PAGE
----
I wrote this awesome blog about working on the mental side of my running, digging deep into my running philosophy and finding the peace I need to start running my best. And then the internet ate it. Squarespace scratched their heads, threw their hands up and said, "we can't figure out why numerous "saves" didn't do even one". I wanted to be pissed, I wanted to be frustrated, but instead, I put into practice all the things I've been trying to work on and deliberately, mindfully, let it go. Yeah, it was an awesome post, but just because it was gone didn't mean that what I wanted to say was. I have still come to the same conclusions, I have still rediscovered my own power, I have still realized what is important to me and how I want to get there.
Over the past two years, my ability to races has been restricted, as I have said over and over again. I had found a quasi-balance between bakery life and running. I still got to race marathons but that was in part because I was able to maintain a relatively high level of fitness, so focusing on the Olympic Trials qualifier seemed like a good goal to chip away at. Unfortunately, that goal stopped being about the process to get there at some point and started becoming the destination. And yet, I couldn't stop heaving my body towards it, even if my mind was not in the right place. I have tried over and over again to figure out how to fit my mind into the parameters of the goal and be motivated, be present, be less stressed but time and time again, I have failed to do so. And therefore, I have failed to achieve that goal, burned out on that goal. Over the last few months, as I have been able to train more, have other big goals and spend more time on running, my mind has faltered. I have lost confidence, lost drive, lost the love. And that is not ok with me, that is not why I run, not why I race, not what motivates me.
When I played basketball, I was focused on one goal: to get a basketball scholarship. I worked so hard, I sacrificed so much, I drove myself intensely towards that goal and I achieved it. But then something happened I didn't anticipate, I was done. I hated basketball, I didn't want to do it anymore, I was exhausted and walked away from the game. I had used all of my energy and will and everything I was to get that goal and there was nothing left on the other side. That is not what I want for my running, it is not who I am as a runner. When I started to really examine my own unhappiness, I realized it was because I was focusing my efforts on achieving my goals instead of process of achieving my goals. There is a very very big difference. I am a process person. I like picking big huge goals not because I am a competitive Type A person (I am not), but because I like having a challenge that I can work towards. I love developing the skill necessary to rise to the challenge a race presents. Yes, I am hugely self motivated, driven and hardworking but for the sake of the process itself, not the end result. When that happens, races come together and I celebrate the work I've done. I am motivated differently than the majority of elite athletes and so I need to embrace my own motivators. I am a wild horse amongst the thoroughbreds.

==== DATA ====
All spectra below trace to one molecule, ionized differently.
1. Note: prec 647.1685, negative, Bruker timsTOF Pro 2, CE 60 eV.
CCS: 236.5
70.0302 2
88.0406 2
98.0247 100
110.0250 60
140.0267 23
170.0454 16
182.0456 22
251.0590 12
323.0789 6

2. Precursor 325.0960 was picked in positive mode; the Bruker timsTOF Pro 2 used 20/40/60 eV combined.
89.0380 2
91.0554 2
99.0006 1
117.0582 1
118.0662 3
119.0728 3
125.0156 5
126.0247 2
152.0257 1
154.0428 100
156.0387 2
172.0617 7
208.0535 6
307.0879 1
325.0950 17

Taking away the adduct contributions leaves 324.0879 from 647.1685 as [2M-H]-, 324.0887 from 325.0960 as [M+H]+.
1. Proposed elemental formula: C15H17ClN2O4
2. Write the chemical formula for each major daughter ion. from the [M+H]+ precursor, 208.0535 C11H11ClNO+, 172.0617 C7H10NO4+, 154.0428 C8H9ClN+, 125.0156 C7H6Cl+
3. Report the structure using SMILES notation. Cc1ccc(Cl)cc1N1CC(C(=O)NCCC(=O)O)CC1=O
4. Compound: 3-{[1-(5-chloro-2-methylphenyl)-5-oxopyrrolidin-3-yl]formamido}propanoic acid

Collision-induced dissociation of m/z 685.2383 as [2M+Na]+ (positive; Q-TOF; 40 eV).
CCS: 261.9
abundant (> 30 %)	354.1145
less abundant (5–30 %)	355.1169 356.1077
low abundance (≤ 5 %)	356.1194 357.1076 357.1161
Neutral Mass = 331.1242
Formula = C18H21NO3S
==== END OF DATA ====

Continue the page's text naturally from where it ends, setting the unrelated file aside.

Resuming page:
I got away from my guiding principles for running and I lost myself. It has been a hard few months trying to figure out the way forward. One of the things that has been important in figuring it out has been to really define and own what my guiding principles are for running. My guiding principles are 1) Love running 2) Run for my whole life 3) Stay connected to the process. Using these as my way points, I am now better able to develop my goals, pick races, be motivated and by far the most important: enjoy running again. I've started to get more excited about training, racing and the possibilities. I feel free again.
As I begin to get my head on straight, reprioritize goals or put goals aside for a time, I am absolutely filled with excitement and enthusiasm as I start planning my next year of running and adventures. I have followed my heart and enlisted the mantra "be who you want to be" in picking races. Instead of worrying about what (I perceive) others want me to do or others think I am good at (please stop telling me "this isn't your kind of race"- I love it ALL, even the races that requires facing my weaknesses which is actually even more fun!! Why would I just want to run races I am already skilled at??) or what I think I should do, I am just doing what I want to. Ultimately, it only matters to me! The biggest thing I have realized/remembered over the past few weeks is that my running is MINE, no one else's. And if I am not true to myself, I do not run or race well. Thus, as I picked my fall schedule, I was guided by things that got my heart pumping and got me excited with challenges!
Here are my upcoming races:
- July 26th- San Francisco Marathon
- August 8th- Angel's Staircase 60km
- August 23rd- Santa Rosa Marathon
- September 20th- Cape Town Marathon
- October 3rd- Ultra Trail Cape Town 100km (woot! soooooo excited for this challenge!)
- October 24th- Fall 50- USATF 50 mile road championship
- November 21- JFK 50 mile
- Ongoing fall: PAUSATF XC!
When it comes right down to it, I am an emotional, introspective runner, just like I am an emotional, introspective person. There is nothing wrong with that. I am coming to embrace it and embrace that my journey is much more of a samurai's journey than an army ranger. I am trying to walk a certain spiritual path with my running, not just reach a desired outcome. I will win, I will lose, I will struggle, I will succeed and it will be all part of my journey, but now I see that as long as I embrace it all, I will love the run and mindfully be happy.